That’s not the whole story, because big snowstorms can fall here in January and February. On Feb. 4, 1961, more than 15 inches fell. A 10-inch-plus snowstorm is not likely, but the state better be prepared with snow-removal equipment in and around the stadium. You have to be prepared for most anything that will come along.
What makes weather prediction in these parts so difficult is that we are geographically in a climatological and meteorological squeeze play. We can get ocean influences and a direct shot of cold air from the polar north. What’s most difficult is determining the line across the state where the rain turns to snow. Where that falls makes a heck of a difference to whether schools close and snow-removal equipment is put in place.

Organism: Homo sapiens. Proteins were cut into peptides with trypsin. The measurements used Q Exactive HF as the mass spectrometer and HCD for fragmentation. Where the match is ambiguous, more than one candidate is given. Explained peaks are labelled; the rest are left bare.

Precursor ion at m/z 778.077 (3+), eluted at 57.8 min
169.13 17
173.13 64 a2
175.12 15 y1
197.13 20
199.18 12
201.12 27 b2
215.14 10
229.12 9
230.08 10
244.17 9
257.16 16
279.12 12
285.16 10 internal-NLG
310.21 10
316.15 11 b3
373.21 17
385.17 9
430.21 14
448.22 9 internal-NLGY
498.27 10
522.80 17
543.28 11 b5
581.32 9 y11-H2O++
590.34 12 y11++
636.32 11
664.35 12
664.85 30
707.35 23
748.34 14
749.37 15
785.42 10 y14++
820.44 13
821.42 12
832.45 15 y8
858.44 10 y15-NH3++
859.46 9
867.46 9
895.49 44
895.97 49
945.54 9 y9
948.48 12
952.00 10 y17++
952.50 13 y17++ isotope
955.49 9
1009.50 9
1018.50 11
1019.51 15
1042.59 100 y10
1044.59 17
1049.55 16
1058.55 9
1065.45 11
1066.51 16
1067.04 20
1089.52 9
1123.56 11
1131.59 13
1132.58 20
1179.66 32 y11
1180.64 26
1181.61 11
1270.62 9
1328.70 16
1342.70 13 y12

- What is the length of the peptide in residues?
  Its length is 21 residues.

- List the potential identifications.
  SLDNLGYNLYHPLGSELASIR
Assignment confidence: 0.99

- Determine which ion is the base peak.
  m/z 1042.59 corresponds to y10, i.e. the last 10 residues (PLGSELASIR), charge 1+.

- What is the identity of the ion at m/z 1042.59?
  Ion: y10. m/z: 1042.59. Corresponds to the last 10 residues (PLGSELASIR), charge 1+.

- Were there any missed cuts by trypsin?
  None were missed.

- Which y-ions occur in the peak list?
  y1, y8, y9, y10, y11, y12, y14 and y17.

The Meadowlands region is in the middle of an urban heat island, which may sound familiar to people in Atlanta. It also influences the rain-snow line.
The biggest nightmare for the Super Bowl would be if freezing rain falls on the New Jersey Turnpike. You’d have accidents galore. That one-hundredth inch of ice on the road turns driving into a skating match. We have a specific forecast when it gets close to the game, but given the climatological history of this part of New Jersey, you can’t let your guard down about the temperature or other weather conditions on Feb. 2.